Apollo Bay is part of the traditional lands of the Gadubanud, or King Parrot people, of the Cape Otway coast. By the early 19th century, the area was being frequented by sealers and from Sydney. One local Indigenous name for the area, of uncertain language origin, is ‘Krambruk’.
In the 1840s the Henty brothers established a whaling station at Point Bunbury on the western end of the bay. The bay was named by a Captain Loutit in 1845 when he sheltered his vessel, the Apollo, here from a storm.
The first European settlers were timber cutters in the 1850s who subsequently established sawmills. Although the bay provided a relatively sheltered anchorage, the lack of a suitable pier meant that logs were floated out to sea to be loaded on to ships. A township on Apollo Bay was surveyed in 1853 and named Middleton. In the 1860s, farming land was made available and in the mid 1870s, the first blocks in the township were offered for sale. Middleton post office (with a fortnightly mail delivery) opened on 1 May 1873.A school was opened in 1880.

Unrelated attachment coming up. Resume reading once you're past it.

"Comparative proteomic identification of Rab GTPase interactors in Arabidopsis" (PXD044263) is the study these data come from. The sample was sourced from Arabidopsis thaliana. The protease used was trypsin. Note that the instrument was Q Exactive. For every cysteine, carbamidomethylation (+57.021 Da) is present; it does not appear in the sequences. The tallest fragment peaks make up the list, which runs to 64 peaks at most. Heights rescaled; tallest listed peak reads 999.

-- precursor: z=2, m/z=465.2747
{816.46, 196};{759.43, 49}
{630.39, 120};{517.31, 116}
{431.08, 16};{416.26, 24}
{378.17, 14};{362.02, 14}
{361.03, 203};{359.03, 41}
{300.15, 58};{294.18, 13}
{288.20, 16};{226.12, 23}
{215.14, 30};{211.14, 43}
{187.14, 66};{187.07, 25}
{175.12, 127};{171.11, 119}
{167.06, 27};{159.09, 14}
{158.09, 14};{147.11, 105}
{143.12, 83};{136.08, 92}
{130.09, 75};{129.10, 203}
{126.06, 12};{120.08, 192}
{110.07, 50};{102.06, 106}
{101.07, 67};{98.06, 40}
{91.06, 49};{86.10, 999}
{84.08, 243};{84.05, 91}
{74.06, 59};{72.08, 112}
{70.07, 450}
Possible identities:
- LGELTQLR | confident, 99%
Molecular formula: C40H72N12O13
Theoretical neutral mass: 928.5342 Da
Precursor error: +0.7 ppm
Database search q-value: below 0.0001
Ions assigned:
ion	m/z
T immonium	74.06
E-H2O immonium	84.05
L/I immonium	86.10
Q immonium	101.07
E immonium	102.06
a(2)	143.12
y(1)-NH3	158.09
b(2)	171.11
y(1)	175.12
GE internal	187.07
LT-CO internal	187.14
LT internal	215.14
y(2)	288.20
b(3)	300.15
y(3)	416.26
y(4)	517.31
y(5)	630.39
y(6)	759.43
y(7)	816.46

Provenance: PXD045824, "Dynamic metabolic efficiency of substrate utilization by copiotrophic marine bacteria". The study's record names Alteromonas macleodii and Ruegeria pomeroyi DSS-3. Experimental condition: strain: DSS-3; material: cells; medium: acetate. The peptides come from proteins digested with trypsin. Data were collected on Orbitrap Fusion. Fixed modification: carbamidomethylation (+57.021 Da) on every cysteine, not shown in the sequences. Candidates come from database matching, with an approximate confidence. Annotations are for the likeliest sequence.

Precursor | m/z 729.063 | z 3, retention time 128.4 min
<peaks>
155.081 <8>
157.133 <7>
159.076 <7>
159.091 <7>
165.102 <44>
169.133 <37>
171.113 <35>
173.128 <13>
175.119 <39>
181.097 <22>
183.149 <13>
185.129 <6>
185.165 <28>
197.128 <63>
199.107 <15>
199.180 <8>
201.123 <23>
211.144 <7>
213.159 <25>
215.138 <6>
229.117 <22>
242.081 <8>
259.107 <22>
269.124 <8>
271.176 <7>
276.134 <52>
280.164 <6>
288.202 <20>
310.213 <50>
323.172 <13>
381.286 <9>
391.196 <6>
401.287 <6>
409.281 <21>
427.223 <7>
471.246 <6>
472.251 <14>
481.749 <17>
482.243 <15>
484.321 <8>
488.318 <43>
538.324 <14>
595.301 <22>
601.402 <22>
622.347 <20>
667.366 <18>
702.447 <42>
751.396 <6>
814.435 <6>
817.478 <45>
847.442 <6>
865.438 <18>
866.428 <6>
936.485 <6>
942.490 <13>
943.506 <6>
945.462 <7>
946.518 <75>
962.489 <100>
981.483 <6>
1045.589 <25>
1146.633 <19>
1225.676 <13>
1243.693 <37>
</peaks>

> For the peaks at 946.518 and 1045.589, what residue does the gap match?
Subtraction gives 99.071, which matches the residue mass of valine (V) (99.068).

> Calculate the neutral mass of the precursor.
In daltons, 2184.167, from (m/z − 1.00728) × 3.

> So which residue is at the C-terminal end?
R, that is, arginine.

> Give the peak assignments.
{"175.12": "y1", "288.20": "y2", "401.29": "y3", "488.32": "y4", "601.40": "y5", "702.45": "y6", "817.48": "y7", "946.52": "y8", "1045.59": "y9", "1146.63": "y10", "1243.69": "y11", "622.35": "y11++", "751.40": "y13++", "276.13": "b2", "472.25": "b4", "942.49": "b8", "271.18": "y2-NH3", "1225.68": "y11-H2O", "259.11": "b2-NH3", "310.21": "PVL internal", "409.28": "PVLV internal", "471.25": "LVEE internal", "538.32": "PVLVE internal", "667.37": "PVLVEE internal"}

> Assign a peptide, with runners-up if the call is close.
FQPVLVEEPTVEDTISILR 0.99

In 1881, the town and post office was renamed Krambruk. That was changed to Apollo Bay in 1898. During this period almost the only access to the area was by sea, but a coach service from Birregurra to Apollo Bay was inaugurated in 1889. The pier at Point Bunbury was swept away in a storm, as was a second pier at that site. Consequently, the “Long Pier” was built at a more sheltered site in 1892.
The town plan indicated that Pascoe Street would be the main thoroughfare, but the erection of several buildings on Collingwood Street meant that it became Apollo Bay’s commercial centre. With the upgrade of the road to the town in 1927, and then the completion of the Great Ocean Road in 1932, the area became a tourist destination and an important fishing port.
In 1936 a submarine telegraph and telephone cable from Apollo Bay to Stanley provided the first telephone connection to Tasmania from the mainland. The Apollo Bay Telegraph station closed in 1963 and is now a museum.